Above is our other special bird just saying goodbye.
Well you have done it now Lill. What will we do? If you want to ever see again the flower below (not a match for you of course) you will have to see it at South Stack because this is the only place in the world were it grows.
Saturday the 22nd of June we held a Bioblitz at South Stack. This is a snapshot in time of recordings of all wild life. We had experts and the general public pooling their recordings.
The data was recoded using 'Cofnod'a North Wales Recording Service. Below is an extract from their website and will explain who they are better than I can.
Cofnod is one of four Local Records Centres (LRCs) in Wales and forms part of the first national network of LRCs anywhere in the UK. Our name, which means 'a record' in Welsh, was chosen to reflect the importance of observing and recording wildlife, with the creation of a record being the starting point for all the data we hold. Our task is to bring together all these individual records into a centralised database, allowing us to have better knowledge of the environment in which we live. Our objectives are to provide:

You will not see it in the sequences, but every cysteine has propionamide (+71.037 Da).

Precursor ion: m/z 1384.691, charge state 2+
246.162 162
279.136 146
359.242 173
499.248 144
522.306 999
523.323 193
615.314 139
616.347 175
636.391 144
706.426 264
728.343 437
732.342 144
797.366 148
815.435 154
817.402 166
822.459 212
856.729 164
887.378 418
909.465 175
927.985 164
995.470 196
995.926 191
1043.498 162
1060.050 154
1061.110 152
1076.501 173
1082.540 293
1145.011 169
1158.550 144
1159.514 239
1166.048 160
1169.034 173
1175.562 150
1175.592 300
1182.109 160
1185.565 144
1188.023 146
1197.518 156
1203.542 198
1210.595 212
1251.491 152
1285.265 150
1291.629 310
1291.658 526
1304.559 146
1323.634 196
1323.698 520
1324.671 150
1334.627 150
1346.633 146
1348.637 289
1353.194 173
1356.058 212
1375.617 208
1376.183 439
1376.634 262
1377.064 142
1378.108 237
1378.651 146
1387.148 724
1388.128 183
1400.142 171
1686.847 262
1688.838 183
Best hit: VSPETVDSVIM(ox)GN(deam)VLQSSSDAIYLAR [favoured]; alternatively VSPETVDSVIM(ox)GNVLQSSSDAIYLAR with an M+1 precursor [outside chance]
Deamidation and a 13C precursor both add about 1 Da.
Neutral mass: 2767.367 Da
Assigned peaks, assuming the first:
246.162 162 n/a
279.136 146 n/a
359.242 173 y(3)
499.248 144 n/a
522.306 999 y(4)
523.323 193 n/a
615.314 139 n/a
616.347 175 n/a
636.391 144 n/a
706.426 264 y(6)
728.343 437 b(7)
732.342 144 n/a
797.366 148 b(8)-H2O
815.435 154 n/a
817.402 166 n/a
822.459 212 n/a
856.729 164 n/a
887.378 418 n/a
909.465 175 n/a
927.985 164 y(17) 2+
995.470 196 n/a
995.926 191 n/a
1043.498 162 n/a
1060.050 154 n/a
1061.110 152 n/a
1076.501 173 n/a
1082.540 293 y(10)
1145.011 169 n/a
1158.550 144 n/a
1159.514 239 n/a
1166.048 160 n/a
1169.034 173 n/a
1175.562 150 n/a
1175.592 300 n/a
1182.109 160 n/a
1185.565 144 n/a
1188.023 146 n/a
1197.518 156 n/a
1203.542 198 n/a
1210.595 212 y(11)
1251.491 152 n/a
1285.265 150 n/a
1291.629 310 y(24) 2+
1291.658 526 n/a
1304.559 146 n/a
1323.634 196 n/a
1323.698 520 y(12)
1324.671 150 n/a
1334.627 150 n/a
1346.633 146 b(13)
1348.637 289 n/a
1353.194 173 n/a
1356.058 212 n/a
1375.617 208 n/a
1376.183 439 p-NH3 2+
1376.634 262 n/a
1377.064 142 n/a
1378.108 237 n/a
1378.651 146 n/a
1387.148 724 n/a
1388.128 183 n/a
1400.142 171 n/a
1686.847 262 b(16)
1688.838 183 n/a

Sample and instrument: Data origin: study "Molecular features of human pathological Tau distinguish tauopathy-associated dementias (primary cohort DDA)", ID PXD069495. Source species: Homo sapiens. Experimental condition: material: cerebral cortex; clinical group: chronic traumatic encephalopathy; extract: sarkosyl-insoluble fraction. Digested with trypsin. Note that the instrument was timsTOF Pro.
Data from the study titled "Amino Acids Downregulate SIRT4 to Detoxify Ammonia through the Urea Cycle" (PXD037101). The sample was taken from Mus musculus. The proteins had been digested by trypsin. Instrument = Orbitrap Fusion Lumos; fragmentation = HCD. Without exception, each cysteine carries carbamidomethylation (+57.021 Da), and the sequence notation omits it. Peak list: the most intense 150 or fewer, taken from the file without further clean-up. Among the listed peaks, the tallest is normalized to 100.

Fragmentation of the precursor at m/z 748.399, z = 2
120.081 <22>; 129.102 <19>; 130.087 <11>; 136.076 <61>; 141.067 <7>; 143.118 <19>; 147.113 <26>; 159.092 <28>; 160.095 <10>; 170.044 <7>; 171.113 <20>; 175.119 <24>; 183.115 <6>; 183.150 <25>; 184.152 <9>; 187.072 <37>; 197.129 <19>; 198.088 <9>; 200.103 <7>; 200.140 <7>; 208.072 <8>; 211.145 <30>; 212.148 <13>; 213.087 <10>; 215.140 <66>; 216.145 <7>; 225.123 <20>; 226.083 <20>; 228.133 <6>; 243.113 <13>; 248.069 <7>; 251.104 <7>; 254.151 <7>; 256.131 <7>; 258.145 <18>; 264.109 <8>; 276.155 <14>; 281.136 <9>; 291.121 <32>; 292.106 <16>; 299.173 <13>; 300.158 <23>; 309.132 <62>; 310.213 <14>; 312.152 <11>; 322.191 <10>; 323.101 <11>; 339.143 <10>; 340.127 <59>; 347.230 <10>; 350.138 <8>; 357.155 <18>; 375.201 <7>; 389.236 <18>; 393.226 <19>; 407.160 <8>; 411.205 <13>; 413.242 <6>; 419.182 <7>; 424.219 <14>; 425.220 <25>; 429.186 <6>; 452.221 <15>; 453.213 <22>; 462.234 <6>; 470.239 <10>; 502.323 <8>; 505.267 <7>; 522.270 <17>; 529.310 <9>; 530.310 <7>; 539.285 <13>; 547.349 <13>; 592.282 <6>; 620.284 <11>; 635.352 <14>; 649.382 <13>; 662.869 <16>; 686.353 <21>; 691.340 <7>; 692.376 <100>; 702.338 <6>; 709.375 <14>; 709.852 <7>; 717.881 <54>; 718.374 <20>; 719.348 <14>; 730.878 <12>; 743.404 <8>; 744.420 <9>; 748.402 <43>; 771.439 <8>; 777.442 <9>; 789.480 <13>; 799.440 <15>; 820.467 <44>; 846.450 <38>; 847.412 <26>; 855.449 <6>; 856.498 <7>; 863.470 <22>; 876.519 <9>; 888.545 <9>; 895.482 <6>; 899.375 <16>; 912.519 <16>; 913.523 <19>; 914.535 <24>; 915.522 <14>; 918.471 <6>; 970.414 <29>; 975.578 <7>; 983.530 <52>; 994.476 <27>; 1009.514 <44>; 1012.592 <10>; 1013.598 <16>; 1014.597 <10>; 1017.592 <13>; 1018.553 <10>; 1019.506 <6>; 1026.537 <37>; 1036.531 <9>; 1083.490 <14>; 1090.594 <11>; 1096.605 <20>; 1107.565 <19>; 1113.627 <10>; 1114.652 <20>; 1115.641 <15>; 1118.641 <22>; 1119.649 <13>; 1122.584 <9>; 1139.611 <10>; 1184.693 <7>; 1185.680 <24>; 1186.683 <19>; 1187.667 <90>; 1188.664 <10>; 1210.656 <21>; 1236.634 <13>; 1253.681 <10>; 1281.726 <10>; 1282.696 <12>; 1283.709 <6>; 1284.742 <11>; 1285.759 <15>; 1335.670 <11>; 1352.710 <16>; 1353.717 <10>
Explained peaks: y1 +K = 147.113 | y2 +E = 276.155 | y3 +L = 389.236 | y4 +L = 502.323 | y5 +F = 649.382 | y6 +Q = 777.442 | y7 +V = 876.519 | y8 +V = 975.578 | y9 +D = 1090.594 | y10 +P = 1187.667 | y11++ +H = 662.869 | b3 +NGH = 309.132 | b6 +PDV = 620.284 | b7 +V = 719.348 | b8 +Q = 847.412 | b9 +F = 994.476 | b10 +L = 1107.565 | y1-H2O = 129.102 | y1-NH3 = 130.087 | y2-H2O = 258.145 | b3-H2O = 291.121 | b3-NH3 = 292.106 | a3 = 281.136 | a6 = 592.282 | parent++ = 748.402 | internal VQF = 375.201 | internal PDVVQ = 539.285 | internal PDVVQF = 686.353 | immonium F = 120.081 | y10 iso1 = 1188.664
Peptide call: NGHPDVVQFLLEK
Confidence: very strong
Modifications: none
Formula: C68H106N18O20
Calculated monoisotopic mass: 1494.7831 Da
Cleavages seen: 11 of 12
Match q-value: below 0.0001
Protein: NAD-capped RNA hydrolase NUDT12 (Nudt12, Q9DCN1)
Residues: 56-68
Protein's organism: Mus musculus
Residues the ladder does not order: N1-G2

Documents relating to Cofnod, including our policies, can be found in our Library.
From our office in Bangor, our area of interest extends across all North Wales' counties and includes the Snowdonia National Park. This is a large and varied geographic area (6342 km2), with the largest number of protected sites (312 Sites of Special Scientific Interest across 1263 km2 ) of all the Welsh LRC regions. Our region covers a range of semi natural habitats from uplands (including the Snowdonia mountain range), to coastal (over 600 km of coastline), grasslands, woodlands, heathlands, wetlands and freshwater. Many of the habitats, and the species they support, are of international significance. Our region also supports a wide range of geological features, with internationally renowned geological complexes, particularly in North West Wales.